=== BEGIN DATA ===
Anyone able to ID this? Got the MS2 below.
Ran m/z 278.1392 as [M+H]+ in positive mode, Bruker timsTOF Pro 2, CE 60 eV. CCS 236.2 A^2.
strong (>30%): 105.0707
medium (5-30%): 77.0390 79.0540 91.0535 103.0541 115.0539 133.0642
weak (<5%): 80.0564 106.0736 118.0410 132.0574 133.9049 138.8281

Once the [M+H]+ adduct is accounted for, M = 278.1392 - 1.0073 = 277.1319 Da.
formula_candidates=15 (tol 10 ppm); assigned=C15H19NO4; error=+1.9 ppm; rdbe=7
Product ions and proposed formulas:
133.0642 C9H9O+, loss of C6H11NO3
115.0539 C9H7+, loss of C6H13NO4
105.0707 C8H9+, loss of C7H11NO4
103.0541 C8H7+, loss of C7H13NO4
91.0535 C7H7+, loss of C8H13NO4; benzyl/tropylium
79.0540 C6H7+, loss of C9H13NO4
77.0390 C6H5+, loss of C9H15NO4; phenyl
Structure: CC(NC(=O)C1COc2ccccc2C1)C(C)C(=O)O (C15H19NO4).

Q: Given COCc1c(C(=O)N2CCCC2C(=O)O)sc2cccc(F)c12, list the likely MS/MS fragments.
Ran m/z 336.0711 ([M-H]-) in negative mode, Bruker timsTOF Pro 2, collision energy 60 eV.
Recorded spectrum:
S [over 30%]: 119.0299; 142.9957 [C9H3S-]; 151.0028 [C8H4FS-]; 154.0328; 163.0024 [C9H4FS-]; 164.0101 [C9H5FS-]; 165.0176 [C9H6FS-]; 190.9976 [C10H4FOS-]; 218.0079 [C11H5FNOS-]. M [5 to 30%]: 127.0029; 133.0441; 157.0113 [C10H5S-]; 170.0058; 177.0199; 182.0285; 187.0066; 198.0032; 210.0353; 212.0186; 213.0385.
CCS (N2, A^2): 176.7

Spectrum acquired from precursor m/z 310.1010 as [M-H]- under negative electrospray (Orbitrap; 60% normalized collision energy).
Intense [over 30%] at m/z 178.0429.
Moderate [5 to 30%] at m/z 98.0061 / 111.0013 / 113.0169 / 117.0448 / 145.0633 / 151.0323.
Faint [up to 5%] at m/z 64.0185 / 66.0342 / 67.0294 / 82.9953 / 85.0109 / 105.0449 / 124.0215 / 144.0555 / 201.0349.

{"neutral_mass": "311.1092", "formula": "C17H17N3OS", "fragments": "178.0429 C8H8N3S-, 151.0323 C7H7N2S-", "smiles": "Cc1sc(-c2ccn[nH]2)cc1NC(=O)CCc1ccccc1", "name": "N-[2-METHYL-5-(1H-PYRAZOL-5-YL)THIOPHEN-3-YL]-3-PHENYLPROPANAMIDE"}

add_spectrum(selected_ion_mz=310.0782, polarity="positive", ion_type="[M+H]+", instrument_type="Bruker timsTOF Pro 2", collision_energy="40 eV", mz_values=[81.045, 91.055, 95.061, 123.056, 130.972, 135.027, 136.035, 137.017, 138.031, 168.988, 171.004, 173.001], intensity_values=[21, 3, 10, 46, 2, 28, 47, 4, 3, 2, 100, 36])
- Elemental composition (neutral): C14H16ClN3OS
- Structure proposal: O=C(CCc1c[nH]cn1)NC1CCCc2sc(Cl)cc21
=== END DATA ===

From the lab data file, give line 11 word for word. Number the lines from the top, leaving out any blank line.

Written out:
105.0707 C8H9+, loss of C7H11NO4